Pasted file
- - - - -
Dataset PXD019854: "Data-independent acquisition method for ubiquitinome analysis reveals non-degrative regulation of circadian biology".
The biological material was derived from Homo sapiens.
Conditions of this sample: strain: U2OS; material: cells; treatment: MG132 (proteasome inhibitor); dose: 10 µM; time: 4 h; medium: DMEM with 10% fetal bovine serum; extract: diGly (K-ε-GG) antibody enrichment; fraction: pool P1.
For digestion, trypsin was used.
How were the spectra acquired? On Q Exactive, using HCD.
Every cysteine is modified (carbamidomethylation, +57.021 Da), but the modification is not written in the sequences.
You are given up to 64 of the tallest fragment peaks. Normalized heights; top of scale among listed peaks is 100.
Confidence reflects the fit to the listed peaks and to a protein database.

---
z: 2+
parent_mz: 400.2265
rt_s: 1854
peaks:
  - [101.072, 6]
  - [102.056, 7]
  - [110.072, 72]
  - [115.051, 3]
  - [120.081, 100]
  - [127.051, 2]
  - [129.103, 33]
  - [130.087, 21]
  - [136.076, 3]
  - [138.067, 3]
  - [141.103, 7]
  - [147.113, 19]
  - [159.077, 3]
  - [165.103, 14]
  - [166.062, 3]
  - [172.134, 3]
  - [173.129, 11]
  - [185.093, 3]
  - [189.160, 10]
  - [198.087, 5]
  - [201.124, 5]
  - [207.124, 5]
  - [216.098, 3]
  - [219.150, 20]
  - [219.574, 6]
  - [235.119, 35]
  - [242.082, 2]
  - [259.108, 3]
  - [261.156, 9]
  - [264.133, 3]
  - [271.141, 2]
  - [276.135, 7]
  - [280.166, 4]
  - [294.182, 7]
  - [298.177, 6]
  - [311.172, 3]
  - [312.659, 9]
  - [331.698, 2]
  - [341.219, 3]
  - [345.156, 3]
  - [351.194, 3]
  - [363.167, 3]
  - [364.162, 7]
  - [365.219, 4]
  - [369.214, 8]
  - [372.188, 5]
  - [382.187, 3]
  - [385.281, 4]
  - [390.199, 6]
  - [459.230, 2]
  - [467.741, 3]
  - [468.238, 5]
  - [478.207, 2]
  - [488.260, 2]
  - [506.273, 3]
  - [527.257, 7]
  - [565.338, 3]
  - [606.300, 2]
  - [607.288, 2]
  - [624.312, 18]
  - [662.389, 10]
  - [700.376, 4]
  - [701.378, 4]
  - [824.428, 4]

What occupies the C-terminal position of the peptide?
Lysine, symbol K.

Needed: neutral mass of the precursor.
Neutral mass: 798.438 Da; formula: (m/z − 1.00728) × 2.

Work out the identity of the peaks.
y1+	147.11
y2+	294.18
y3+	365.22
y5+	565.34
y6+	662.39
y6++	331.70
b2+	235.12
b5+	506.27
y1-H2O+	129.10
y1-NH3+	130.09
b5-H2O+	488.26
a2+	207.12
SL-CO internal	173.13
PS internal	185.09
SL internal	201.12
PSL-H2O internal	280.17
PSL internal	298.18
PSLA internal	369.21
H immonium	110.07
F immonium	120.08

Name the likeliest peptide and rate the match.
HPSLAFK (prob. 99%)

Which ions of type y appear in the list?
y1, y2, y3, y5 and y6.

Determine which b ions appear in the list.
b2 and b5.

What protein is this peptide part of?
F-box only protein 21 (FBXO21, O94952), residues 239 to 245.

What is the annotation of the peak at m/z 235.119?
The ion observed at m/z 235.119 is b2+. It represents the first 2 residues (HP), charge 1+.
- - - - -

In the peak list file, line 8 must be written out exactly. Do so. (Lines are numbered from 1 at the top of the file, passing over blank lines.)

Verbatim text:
Confidence reflects the fit to the listed peaks and to a protein database.